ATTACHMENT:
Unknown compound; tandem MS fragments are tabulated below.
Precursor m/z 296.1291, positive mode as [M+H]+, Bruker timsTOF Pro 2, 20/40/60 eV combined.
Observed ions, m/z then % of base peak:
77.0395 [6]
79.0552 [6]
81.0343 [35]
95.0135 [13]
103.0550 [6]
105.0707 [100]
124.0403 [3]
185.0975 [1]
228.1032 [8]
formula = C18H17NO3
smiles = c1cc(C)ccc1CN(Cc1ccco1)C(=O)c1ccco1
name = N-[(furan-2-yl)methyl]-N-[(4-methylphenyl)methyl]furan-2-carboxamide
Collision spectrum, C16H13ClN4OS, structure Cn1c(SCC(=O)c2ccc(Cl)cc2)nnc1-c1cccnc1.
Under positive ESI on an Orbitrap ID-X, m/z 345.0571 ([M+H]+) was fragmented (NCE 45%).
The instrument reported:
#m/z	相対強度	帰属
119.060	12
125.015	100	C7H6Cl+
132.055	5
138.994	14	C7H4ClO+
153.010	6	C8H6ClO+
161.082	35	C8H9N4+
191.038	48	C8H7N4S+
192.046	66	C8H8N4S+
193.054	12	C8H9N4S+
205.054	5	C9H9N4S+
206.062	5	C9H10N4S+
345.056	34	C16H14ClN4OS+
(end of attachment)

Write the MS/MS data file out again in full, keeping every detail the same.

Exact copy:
Unknown compound; tandem MS fragments are tabulated below.
Precursor m/z 296.1291, positive mode as [M+H]+, Bruker timsTOF Pro 2, 20/40/60 eV combined.
Observed ions, m/z then % of base peak:
77.0395 [6]
79.0552 [6]
81.0343 [35]
95.0135 [13]
103.0550 [6]
105.0707 [100]
124.0403 [3]
185.0975 [1]
228.1032 [8]
formula = C18H17NO3
smiles = c1cc(C)ccc1CN(Cc1ccco1)C(=O)c1ccco1
name = N-[(furan-2-yl)methyl]-N-[(4-methylphenyl)methyl]furan-2-carboxamide
Collision spectrum, C16H13ClN4OS, structure Cn1c(SCC(=O)c2ccc(Cl)cc2)nnc1-c1cccnc1.
Under positive ESI on an Orbitrap ID-X, m/z 345.0571 ([M+H]+) was fragmented (NCE 45%).
The instrument reported:
#m/z	相対強度	帰属
119.060	12
125.015	100	C7H6Cl+
132.055	5
138.994	14	C7H4ClO+
153.010	6	C8H6ClO+
161.082	35	C8H9N4+
191.038	48	C8H7N4S+
192.046	66	C8H8N4S+
193.054	12	C8H9N4S+
205.054	5	C9H9N4S+
206.062	5	C9H10N4S+
345.056	34	C16H14ClN4OS+